Purchase this article with an account.
C. Zhao, D. Yasumura, N. G. Larsson, J. L. Dunaief, M. M. LaVail, D. Vollrath; A Mouse Model of Postnatal RPE Degeneration Due to Loss of Mitochondrial Function. Invest. Ophthalmol. Vis. Sci. 2009;50(13):1649.
Download citation file:
© ARVO (1962-2015); The Authors (2016-present)
Retinal pigment epithelium (RPE) cell dysfunction and death are hypothesized to play central roles in age-related macular degeneration (AMD), and reduction of RPE mitochondrial function also has been implicated in the pathogenesis of AMD. We sought to create a model of postnatal RPE degeneration due to loss of mitochondrial function and gain insight into the RPE response to respiratory chain deficiency and the resulting consequences for neighboring cells.
We generated mice homozygous for Tfamloxp, a conditional null allele of a nuclear gene essential for mitochondrial function, and heterozygous for a cre recombinase transgene driven by human BEST1 promoter (Tfamloxp/Tfamloxp, +/BEST1-cre), which should restrict ocular loss of mitochondrial function to the postnatal RPE.
Immunoblot analysis demonstrated retinal cre expression beginning around Postnatal day (P) 10 and peaking around P63. RPE-restricted retinal cre expression with a patchy pattern was confirmed by immunofluorescence (IF). The fraction of cre-expressing RPE cells rapidly increased to ~75% by P28, eventually reaching a maximum of ~80%. We detected markedly reduced levels of mitochondrial-encoded Cox1 mRNA in ~75% of RPE cells at P35 by in situ hybridization, and cytochrome-c-oxidase (COX, containing mitochondrial-encoded catalytic subunits) enzyme activity was undetectable in the RPE of adjacent frozen sections, demonstrating a profound RPE-specific respiratory chain deficiency. Apoptotic markers were detected by immunohistochemistry in more than 60% of RPE cells at P84, whereas no RPE senescence was observed by that time. Surprisingly, while RPE cell morphology was clearly abnormal at P110, ~65% of RPE cells still remained. Adherens and tight junctions appeared preserved by IF, and there was minimal detectable RPE cell proliferation. Neither photoreceptors loss nor choroidal abnormalities were observed as late as P135, despite definitive evidence of RPE degeneration.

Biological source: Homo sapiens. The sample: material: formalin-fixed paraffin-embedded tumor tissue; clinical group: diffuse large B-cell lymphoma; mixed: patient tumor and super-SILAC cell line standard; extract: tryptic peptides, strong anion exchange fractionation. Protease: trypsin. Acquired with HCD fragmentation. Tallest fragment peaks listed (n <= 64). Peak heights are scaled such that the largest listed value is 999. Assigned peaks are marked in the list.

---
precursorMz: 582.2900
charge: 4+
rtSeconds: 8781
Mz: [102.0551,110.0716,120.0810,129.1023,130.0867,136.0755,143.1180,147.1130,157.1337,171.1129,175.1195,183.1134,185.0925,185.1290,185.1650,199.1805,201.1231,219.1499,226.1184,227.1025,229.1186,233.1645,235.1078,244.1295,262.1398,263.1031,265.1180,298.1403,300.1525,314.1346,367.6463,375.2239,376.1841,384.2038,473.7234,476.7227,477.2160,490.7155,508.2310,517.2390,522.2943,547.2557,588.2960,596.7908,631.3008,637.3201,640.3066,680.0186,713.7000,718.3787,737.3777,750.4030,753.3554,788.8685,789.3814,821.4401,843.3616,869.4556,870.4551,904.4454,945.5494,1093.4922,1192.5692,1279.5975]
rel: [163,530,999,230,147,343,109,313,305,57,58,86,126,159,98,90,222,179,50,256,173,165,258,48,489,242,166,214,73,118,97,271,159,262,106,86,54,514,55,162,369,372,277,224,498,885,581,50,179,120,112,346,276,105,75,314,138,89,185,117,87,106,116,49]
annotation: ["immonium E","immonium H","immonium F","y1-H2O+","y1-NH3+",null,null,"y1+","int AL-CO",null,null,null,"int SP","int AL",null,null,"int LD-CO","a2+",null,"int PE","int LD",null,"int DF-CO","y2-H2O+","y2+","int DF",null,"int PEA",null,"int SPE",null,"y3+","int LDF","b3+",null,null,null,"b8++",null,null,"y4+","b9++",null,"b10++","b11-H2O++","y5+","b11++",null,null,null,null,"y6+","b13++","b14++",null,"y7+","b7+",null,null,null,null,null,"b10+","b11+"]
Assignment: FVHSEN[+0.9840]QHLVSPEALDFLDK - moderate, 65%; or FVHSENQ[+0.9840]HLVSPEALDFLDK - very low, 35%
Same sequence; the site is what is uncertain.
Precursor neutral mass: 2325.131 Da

Mouse RPE cells are surprisingly resilient to loss of mitochondrial function. Cells persist for months despite little or no respiratory chain function and general epithelial integrity is maintained primarily by cell spreading, even with one-third of the cells gone. The remaining cells, while dysfunctional, appear sufficient to support the photoreceptors and choroid.
This PDF is available to Subscribers Only